Artist: Chief Keef
Album: Finally Rich
Genre: Hip Hop/Rap
It is safe to say many people in music had relatively big 2012s, but few artists ascended to the spotlight like Chief Keef. It’s unclear whether or not anyone could have guessed his breakout single, the unstoppable “I Don’t Like,” would take hold of urban music with the stranglehold it managed to maintain throughout most of the year, but it happened nonetheless, and everything that has followed has been one surprise after another. Sometimes he has delivered gold, other times he’s released garbage not worthy of high school mixture circuits, but the attention accrued from that one single was enough to earn a record deal and this week the world will finally learn whether or not the Chicago native has the chops for the big leagues.
Finally Rich boasts twelve tracks (sixteen if you spring for the deluxe edition), nearly half with features from some of the industry’s biggest names, and production from many of the genre’s current mixture favorites. Even though I have feverishly followed Keef’s rise throughout the year, I approached this release knowing that there was probably nothing released prior that could fully prepare me for for what would follow. The notable singles, such as “Love Sosa” and the infectious “Hate Bein Sober” rattled my headphones and speakers like no other, and came complete with hooks that could work for radio play, but in between those tracks were countless freestyles, guest verses, b-sides, and throwaways that focused heavily on vocoder effects and featured next-to-none of the aforementioned highlights. Finally Rich is, for the most part, packed with street-ready tracks that will likely be making rounds on the freestyle circuit for months. Unfortunately, there is another side of the record that caters to the above mentioned love of vocoder that may push you to give up music for a day or two. It’s a war on your ears, and only you will know if it’s something you can handle.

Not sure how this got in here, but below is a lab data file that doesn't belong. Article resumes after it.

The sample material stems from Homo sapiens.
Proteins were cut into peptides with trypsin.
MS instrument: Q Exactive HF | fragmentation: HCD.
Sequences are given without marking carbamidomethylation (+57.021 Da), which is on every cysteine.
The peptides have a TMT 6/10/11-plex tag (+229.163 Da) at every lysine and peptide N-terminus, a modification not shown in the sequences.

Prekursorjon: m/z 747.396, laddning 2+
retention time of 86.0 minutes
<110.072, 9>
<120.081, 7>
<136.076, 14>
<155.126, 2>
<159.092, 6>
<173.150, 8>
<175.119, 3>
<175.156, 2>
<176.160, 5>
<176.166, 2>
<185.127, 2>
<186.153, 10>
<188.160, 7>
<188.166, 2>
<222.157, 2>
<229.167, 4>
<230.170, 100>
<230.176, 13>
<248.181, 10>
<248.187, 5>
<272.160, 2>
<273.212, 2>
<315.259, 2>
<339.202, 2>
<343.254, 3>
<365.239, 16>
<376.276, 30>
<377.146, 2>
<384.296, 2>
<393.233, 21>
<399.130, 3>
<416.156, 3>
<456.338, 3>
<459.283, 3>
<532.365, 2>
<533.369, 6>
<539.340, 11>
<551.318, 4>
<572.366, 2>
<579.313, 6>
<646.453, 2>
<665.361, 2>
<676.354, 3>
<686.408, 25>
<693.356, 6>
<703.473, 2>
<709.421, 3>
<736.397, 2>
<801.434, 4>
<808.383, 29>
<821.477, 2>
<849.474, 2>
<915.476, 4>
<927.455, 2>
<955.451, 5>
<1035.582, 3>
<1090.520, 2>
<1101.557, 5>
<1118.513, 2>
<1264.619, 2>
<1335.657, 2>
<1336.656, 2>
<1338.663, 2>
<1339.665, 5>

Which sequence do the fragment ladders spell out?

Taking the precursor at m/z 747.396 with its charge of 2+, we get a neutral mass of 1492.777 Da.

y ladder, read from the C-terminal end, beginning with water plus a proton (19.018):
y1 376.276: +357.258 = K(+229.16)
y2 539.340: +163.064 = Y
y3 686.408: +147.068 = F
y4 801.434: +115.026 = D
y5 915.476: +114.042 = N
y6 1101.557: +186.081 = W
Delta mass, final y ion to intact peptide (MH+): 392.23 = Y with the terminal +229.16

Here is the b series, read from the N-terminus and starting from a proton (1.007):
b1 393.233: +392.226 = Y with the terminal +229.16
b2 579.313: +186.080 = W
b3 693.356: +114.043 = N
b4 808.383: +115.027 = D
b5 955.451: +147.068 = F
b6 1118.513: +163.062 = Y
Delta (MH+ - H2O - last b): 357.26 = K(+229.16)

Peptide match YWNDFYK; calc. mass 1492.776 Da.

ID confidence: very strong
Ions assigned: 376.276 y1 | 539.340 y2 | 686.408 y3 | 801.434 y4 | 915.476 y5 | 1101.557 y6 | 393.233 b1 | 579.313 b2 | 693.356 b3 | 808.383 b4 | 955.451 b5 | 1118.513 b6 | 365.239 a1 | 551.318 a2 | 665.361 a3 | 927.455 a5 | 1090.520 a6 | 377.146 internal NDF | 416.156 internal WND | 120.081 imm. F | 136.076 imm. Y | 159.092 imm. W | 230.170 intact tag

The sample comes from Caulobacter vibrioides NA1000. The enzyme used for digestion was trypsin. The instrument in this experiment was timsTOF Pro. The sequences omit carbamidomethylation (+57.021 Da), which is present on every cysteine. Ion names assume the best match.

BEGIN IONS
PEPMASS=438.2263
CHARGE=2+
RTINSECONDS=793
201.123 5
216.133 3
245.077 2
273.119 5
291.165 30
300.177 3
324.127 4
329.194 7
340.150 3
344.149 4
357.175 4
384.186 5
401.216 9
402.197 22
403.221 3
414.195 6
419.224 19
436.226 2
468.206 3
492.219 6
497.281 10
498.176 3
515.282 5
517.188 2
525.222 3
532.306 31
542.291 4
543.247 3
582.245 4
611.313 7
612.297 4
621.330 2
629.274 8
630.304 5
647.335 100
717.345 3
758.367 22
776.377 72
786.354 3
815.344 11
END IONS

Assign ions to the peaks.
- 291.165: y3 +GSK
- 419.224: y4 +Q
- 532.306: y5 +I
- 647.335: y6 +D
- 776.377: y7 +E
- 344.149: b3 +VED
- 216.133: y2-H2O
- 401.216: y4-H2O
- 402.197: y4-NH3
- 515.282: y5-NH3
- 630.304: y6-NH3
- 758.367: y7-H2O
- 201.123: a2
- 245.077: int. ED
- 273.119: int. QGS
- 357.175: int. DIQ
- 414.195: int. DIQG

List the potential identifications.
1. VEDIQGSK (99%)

If I’m being completely honest, Finally Rich might as well have been a mixtape.
As someone who has a self-professed addiction to the world of ignorant music that Keef caters to, I found Finally Rich to be only slightly above average. While it’s clear Chief Keef could do some evolutionary things in hip hop, there has been a change in his demeanor and flow since entering the spotlight that weighs down the album with needless ego and empty verses. Strong production does help keep things moving, thanks largely to Young Chop who is the true star of the album, but no amount of bass and snare can save a rambling teen with too much money and nothing of value to say.
If you need something to keep your speakers rattling into the new year and care very little about lyrical content and depth, pick up Finally Rich. If that does not sound like you, I suggest finding a stream to preview, but know choosing to skip this release will likely not impact your social standing whatsoever. Unless he strikes gold with a mixture in 2013, I wouldn’t be surprised if Keef’s popularity has faded into the history books before another Christmas comes to pass.
Review written by: James Shotwell (Twitter)